Will Vegetable Broth Break a Fast?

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Intermittent fasting is a great diet for anyone trying to lose weight, manage blood sugar issues, autophagy, and longevity, but also for gut rest. However, fasting for extended periods of time can get a little hard sometimes and you might start wondering what you can have during your fast to make it easier. One of the things that come to mind is broth. But will vegetable broth break a fast?

The answer depends on several factors such as the type of fast you’re on and your reasons for fasting. Some fasts require you to stay under 5 kcals and 1-2 carbs. In that case, vegetable broth might be a ‘no’. Other methods will allow you to have up to 50 kcals during your fasting window. In this case, vegetable broth is most likely ok. But these are only some of the variables to consider.

So let’s take a closer look at this topic and when is it ok to have vegetable broth, what are its benefits and its side effects.


Will vegetable broth break a fast?

First of all, it depends on the type of intermittent fasting diet you’re following. If you’re on a very strict fast, one that allows only 1-2 calories and 1-2 grams of carbs, vegetable broth will most likely be out of question. A lot depends on how the broth is made: you’re generally safer when making it at home, as store-bought ones usually have additives and more calories. However, in strict fasts, vegetable broth is usually a ‘no’.

More relaxed fasting methods (like the 16/8 Leangains method) allow you to have up to 50 calories during your fasting window. Since most vegetable broths will be under this value, it’s safe to say you can consume it. Of course, you need to pay attention to the quantity so that you don’t go over your caloric allowance.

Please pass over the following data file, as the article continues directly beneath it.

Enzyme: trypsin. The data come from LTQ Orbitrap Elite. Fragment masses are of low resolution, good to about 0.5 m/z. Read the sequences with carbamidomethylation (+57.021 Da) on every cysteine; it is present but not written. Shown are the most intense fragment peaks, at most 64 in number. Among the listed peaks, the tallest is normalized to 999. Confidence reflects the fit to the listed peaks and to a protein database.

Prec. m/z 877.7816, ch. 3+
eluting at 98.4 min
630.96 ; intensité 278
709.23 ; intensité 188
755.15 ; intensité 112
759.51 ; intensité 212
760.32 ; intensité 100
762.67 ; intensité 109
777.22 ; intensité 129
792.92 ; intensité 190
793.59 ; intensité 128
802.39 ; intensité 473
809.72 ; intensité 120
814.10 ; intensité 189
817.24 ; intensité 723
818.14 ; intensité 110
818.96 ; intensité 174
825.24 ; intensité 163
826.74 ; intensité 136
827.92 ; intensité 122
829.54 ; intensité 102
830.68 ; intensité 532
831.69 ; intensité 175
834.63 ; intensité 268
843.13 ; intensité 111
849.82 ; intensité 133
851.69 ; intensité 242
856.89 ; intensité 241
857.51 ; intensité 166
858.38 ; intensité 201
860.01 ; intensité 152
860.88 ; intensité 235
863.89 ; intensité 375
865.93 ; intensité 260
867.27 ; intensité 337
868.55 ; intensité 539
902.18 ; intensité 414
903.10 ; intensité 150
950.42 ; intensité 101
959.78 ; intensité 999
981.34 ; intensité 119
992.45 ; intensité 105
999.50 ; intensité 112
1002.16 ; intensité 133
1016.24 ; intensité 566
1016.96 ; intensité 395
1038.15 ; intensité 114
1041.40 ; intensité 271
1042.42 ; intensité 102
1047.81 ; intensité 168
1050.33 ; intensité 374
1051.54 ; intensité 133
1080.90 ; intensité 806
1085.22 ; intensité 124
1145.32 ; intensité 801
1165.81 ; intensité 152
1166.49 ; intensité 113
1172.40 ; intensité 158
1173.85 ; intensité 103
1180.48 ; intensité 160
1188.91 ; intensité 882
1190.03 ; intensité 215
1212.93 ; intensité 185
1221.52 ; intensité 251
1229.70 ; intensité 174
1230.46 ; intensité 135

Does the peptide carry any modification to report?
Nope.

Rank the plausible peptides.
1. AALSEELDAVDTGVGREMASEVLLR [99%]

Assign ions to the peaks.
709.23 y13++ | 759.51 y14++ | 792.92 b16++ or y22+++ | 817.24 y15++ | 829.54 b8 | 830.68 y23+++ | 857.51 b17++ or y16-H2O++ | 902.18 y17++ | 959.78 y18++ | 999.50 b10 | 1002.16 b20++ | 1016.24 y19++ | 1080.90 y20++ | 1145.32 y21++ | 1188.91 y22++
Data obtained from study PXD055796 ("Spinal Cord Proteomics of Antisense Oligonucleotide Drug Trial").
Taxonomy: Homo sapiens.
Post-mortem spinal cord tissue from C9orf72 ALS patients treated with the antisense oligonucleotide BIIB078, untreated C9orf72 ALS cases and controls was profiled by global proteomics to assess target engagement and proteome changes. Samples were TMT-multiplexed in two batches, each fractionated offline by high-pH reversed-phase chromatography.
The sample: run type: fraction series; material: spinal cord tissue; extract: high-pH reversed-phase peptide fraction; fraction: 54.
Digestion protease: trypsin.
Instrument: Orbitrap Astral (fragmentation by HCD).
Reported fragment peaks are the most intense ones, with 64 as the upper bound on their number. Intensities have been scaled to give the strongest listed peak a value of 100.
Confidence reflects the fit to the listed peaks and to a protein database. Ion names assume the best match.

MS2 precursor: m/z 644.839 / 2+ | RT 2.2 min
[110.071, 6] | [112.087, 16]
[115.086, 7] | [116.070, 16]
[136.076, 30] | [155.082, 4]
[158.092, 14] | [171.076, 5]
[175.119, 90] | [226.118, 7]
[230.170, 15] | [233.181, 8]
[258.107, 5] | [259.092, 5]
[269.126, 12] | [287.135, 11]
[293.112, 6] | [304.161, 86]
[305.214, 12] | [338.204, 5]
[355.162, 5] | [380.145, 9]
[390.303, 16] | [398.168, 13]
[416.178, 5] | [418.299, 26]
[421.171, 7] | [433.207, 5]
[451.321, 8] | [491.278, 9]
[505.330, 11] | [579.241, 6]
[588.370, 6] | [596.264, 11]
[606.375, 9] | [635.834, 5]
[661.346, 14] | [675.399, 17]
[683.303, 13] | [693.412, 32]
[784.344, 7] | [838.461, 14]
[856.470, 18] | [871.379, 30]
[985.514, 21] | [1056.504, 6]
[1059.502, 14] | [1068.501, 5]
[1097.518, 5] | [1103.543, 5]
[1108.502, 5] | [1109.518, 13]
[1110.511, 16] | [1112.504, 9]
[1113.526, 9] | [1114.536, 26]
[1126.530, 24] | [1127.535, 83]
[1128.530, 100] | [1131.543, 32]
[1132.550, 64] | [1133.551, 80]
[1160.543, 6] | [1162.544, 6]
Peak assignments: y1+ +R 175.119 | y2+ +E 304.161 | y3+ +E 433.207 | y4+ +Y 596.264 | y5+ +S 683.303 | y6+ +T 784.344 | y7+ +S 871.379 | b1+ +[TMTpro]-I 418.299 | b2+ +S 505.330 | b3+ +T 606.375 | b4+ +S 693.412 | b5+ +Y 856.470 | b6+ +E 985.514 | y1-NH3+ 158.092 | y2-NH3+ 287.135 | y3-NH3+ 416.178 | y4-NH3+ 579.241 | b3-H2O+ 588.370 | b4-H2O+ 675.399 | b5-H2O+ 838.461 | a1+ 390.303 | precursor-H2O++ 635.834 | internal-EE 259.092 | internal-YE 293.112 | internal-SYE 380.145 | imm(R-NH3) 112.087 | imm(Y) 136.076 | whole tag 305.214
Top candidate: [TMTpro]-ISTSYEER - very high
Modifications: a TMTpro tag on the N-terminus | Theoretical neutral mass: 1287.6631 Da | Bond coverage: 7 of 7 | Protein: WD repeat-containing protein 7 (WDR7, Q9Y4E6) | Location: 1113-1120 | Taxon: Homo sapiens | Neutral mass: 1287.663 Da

If you’re fasting more with a certain goal in mind and don’t care so much about the calories, the discussion will vary again. For instance, if your goal is weight loss or blood sugar management, a small quantity of vegetable broth is usually ok.

However, those fasting for gut rest will find a different answer. Vegetable broth is digested in the gut, so this type of fast will be broken.

Finally, if you’re fasting for autophagy, there is no definitive answer for you as there is no research in this area. In other words, if you’re worried autophagy will be inhibited, it is best to only consume vegetable broth during your eating window.


Effects of vegetable broth


Whether you drink it during your fast or your eating window, vegetable broth has a lot of health benefits.


1. It is a source of fiberbroccoli

If you want a way to increase the fiber in your diet but don’t want to eat more fruits and vegetables, broth is a great way to do it. Due to its high fiber content, it will improve digestion and it can even soothe many issues such as constipation or bloating.


2. It contains a lot of nutrients